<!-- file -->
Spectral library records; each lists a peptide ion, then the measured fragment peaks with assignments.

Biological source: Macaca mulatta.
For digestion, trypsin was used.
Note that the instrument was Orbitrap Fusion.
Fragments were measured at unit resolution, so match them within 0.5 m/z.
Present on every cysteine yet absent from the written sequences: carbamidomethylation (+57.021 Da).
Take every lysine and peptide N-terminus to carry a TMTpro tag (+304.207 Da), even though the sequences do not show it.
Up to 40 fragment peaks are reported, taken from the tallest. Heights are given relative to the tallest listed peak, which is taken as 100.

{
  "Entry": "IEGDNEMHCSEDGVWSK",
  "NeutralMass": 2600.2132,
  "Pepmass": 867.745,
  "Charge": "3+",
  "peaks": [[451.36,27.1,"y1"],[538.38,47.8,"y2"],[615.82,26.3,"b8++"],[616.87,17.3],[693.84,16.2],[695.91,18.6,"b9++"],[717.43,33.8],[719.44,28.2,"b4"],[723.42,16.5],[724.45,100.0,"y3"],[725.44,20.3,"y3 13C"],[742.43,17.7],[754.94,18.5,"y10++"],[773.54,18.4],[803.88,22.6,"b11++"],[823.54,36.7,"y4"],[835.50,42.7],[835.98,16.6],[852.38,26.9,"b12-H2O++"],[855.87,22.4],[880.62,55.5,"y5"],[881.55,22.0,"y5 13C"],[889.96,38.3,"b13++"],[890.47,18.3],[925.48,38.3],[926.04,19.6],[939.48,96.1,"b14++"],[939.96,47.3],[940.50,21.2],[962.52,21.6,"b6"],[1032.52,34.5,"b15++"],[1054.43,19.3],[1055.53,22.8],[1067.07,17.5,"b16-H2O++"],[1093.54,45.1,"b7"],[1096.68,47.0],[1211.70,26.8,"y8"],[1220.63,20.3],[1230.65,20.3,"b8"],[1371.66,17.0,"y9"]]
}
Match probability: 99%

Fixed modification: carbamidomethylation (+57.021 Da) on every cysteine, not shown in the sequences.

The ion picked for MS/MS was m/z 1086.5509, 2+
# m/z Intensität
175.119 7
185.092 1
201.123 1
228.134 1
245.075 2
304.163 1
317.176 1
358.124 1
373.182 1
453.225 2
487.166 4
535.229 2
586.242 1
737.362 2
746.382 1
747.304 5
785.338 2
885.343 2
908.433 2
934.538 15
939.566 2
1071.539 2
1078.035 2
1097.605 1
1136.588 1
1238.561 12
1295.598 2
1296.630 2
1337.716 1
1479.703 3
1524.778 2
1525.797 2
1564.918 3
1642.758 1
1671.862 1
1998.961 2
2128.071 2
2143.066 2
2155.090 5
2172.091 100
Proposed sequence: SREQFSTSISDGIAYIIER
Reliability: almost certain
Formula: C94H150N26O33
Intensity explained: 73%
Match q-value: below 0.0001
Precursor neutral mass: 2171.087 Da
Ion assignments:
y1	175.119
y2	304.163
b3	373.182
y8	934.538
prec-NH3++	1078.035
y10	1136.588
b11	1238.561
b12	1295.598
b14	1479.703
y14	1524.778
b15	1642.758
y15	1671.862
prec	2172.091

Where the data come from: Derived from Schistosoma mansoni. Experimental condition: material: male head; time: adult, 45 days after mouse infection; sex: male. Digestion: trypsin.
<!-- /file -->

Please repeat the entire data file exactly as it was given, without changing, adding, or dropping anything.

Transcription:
Spectral library records; each lists a peptide ion, then the measured fragment peaks with assignments.

Biological source: Macaca mulatta.
For digestion, trypsin was used.
Note that the instrument was Orbitrap Fusion.
Fragments were measured at unit resolution, so match them within 0.5 m/z.
Present on every cysteine yet absent from the written sequences: carbamidomethylation (+57.021 Da).
Take every lysine and peptide N-terminus to carry a TMTpro tag (+304.207 Da), even though the sequences do not show it.
Up to 40 fragment peaks are reported, taken from the tallest. Heights are given relative to the tallest listed peak, which is taken as 100.

{
  "Entry": "IEGDNEMHCSEDGVWSK",
  "NeutralMass": 2600.2132,
  "Pepmass": 867.745,
  "Charge": "3+",
  "peaks": [[451.36,27.1,"y1"],[538.38,47.8,"y2"],[615.82,26.3,"b8++"],[616.87,17.3],[693.84,16.2],[695.91,18.6,"b9++"],[717.43,33.8],[719.44,28.2,"b4"],[723.42,16.5],[724.45,100.0,"y3"],[725.44,20.3,"y3 13C"],[742.43,17.7],[754.94,18.5,"y10++"],[773.54,18.4],[803.88,22.6,"b11++"],[823.54,36.7,"y4"],[835.50,42.7],[835.98,16.6],[852.38,26.9,"b12-H2O++"],[855.87,22.4],[880.62,55.5,"y5"],[881.55,22.0,"y5 13C"],[889.96,38.3,"b13++"],[890.47,18.3],[925.48,38.3],[926.04,19.6],[939.48,96.1,"b14++"],[939.96,47.3],[940.50,21.2],[962.52,21.6,"b6"],[1032.52,34.5,"b15++"],[1054.43,19.3],[1055.53,22.8],[1067.07,17.5,"b16-H2O++"],[1093.54,45.1,"b7"],[1096.68,47.0],[1211.70,26.8,"y8"],[1220.63,20.3],[1230.65,20.3,"b8"],[1371.66,17.0,"y9"]]
}
Match probability: 99%

Fixed modification: carbamidomethylation (+57.021 Da) on every cysteine, not shown in the sequences.

The ion picked for MS/MS was m/z 1086.5509, 2+
# m/z Intensität
175.119 7
185.092 1
201.123 1
228.134 1
245.075 2
304.163 1
317.176 1
358.124 1
373.182 1
453.225 2
487.166 4
535.229 2
586.242 1
737.362 2
746.382 1
747.304 5
785.338 2
885.343 2
908.433 2
934.538 15
939.566 2
1071.539 2
1078.035 2
1097.605 1
1136.588 1
1238.561 12
1295.598 2
1296.630 2
1337.716 1
1479.703 3
1524.778 2
1525.797 2
1564.918 3
1642.758 1
1671.862 1
1998.961 2
2128.071 2
2143.066 2
2155.090 5
2172.091 100
Proposed sequence: SREQFSTSISDGIAYIIER
Reliability: almost certain
Formula: C94H150N26O33
Intensity explained: 73%
Match q-value: below 0.0001
Precursor neutral mass: 2171.087 Da
Ion assignments:
y1	175.119
y2	304.163
b3	373.182
y8	934.538
prec-NH3++	1078.035
y10	1136.588
b11	1238.561
b12	1295.598
b14	1479.703
y14	1524.778
b15	1642.758
y15	1671.862
prec	2172.091

Where the data come from: Derived from Schistosoma mansoni. Experimental condition: material: male head; time: adult, 45 days after mouse infection; sex: male. Digestion: trypsin.